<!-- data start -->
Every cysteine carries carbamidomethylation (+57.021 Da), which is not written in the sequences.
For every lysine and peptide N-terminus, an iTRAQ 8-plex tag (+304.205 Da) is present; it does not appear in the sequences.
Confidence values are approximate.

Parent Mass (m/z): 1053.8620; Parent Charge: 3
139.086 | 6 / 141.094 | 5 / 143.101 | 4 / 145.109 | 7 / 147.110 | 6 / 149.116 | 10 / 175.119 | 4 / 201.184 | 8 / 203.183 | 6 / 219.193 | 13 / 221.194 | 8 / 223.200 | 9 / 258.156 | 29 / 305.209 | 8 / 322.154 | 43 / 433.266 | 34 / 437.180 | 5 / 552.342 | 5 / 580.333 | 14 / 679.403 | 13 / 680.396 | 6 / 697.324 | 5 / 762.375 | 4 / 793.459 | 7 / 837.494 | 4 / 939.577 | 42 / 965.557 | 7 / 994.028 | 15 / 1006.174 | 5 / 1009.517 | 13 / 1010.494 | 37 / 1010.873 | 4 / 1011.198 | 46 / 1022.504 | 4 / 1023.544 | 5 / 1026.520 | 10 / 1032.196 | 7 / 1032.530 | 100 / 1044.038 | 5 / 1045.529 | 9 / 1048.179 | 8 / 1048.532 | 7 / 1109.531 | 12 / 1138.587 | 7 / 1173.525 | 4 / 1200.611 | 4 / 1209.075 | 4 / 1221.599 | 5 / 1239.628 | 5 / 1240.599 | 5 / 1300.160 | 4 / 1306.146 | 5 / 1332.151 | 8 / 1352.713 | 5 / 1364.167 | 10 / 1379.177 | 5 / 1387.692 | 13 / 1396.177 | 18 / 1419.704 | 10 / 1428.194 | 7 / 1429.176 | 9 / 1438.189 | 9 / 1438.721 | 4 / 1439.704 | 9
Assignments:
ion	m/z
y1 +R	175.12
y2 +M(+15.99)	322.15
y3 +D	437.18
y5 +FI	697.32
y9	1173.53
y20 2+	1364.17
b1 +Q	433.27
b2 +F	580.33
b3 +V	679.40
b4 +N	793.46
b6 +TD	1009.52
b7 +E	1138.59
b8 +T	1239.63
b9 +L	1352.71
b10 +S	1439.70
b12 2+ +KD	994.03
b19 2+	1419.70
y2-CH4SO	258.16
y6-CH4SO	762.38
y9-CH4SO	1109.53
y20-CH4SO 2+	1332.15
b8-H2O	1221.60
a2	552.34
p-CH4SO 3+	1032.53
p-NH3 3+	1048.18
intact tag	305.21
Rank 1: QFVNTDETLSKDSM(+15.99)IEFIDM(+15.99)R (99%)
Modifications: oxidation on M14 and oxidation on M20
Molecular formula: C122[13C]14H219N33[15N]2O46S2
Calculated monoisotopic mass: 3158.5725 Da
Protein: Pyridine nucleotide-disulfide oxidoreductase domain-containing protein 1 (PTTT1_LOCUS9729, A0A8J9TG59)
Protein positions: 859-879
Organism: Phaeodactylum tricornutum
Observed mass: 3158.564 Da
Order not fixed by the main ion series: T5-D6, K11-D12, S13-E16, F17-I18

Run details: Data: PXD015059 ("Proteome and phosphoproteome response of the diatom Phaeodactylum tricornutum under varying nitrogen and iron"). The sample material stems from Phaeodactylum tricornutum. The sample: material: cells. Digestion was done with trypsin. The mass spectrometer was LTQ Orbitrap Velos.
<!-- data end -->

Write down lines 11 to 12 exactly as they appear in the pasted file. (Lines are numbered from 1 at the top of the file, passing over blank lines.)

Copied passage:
y5 +FI	697.32
y9	1173.53